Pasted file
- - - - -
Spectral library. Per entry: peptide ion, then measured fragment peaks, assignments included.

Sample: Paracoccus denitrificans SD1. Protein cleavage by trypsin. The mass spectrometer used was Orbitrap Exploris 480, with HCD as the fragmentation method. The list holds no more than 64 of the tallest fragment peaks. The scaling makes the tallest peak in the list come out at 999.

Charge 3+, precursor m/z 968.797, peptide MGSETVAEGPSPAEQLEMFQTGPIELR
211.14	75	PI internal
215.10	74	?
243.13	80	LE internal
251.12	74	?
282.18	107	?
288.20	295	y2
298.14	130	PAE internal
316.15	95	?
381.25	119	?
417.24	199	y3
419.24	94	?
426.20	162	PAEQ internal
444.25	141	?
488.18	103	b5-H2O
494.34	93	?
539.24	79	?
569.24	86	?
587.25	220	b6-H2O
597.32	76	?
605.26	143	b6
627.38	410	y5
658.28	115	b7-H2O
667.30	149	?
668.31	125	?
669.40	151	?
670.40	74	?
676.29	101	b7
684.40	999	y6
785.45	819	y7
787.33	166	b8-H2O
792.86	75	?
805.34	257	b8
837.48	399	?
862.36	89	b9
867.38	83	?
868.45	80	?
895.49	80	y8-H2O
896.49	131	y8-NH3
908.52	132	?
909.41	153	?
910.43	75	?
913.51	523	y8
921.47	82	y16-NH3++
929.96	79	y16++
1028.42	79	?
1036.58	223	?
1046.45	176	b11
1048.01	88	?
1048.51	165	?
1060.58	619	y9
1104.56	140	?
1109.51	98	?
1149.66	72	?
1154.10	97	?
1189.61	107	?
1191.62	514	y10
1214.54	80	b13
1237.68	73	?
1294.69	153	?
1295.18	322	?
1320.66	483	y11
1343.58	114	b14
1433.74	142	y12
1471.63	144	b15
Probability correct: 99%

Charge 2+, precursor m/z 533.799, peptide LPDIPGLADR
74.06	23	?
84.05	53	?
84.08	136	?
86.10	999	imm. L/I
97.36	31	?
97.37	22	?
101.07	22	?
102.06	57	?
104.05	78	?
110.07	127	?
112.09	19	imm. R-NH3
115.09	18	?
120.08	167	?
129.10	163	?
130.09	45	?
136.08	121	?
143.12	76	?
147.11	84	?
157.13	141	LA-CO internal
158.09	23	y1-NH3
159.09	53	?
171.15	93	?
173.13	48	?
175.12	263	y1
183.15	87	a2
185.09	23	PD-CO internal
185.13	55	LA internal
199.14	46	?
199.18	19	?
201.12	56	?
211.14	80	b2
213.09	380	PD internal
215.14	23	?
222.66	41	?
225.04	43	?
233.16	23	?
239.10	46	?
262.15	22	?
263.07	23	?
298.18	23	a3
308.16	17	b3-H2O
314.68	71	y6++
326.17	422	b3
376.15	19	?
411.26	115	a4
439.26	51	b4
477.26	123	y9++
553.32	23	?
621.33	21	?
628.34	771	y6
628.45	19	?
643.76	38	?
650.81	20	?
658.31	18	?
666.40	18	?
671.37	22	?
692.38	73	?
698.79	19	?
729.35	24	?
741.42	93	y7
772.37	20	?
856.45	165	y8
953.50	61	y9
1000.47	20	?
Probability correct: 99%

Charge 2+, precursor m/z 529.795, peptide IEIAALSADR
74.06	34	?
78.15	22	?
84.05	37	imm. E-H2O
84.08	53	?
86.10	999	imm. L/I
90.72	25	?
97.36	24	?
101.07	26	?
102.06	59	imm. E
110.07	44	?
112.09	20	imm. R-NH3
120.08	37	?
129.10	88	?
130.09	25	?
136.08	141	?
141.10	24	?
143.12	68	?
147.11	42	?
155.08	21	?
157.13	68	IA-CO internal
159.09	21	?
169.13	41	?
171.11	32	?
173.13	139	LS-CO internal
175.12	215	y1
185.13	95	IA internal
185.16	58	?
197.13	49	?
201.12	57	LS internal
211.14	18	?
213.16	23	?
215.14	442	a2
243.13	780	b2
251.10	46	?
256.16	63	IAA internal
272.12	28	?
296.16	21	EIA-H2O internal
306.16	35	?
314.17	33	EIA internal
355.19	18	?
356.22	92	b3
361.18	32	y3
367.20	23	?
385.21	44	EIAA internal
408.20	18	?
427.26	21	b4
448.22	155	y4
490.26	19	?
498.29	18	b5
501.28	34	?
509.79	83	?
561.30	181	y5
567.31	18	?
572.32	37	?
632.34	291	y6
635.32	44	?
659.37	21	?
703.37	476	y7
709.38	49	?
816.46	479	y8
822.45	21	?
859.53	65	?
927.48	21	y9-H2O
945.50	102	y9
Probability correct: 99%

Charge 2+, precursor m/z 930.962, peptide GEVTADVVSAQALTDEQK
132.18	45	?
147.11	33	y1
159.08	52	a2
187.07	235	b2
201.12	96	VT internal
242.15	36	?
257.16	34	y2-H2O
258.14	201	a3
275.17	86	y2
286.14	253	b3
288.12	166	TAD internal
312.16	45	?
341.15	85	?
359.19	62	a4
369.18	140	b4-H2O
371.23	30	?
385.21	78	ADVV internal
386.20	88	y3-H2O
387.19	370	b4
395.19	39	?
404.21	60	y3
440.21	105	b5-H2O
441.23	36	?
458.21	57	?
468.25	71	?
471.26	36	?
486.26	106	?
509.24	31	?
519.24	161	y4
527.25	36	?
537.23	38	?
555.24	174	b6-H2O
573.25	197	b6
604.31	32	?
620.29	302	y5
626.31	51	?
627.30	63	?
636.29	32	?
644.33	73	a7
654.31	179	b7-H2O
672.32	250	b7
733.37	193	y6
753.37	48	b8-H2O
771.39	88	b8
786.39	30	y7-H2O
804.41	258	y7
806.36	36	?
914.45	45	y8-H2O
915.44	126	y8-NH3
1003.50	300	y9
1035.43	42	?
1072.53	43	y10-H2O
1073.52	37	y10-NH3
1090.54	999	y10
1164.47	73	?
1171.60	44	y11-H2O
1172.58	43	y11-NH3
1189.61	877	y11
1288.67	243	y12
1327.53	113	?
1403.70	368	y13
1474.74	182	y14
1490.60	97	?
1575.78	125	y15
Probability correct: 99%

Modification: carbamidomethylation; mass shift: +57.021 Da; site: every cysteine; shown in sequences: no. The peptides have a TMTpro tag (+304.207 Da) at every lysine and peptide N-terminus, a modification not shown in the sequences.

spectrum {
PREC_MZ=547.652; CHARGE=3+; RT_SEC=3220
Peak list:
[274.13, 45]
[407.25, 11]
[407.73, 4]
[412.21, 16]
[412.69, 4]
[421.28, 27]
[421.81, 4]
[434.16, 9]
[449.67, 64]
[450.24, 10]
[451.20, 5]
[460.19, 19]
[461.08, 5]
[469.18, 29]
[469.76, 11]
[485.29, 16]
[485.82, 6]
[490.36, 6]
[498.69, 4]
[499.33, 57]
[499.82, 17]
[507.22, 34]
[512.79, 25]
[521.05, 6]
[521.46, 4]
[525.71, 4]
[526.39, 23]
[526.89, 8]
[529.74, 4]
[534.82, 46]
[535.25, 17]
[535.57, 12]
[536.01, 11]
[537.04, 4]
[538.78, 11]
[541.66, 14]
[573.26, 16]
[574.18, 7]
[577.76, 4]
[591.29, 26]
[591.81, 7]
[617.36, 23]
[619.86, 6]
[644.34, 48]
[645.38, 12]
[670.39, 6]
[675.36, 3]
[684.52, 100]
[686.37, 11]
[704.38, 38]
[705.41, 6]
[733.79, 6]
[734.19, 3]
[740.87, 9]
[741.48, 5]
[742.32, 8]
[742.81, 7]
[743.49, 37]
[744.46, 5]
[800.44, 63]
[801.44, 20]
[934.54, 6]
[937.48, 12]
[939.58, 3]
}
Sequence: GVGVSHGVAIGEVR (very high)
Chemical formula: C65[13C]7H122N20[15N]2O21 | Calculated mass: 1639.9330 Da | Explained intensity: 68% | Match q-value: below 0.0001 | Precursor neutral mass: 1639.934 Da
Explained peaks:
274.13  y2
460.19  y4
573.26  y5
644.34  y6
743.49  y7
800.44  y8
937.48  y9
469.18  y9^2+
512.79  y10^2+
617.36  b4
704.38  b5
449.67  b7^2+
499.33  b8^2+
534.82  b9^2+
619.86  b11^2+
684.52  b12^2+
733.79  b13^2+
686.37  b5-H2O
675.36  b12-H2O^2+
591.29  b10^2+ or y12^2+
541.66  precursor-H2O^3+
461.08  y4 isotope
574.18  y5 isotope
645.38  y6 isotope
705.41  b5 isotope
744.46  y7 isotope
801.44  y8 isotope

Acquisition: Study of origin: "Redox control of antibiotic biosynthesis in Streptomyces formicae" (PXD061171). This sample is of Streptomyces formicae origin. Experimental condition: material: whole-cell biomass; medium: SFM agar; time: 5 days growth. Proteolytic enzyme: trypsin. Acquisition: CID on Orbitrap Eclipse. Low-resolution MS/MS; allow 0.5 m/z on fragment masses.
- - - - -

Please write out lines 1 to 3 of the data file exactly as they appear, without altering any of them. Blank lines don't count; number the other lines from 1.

Spectral library. Per entry: peptide ion, then measured fragment peaks, assignments included.

Sample: Paracoccus denitrificans SD1. Protein cleavage by trypsin. The mass spectrometer used was Orbitrap Exploris 480, with HCD as the fragmentation method. The list holds no more than 64 of the tallest fragment peaks. The scaling makes the tallest peak in the list come out at 999.

Charge 3+, precursor m/z 968.797, peptide MGSETVAEGPSPAEQLEMFQTGPIELR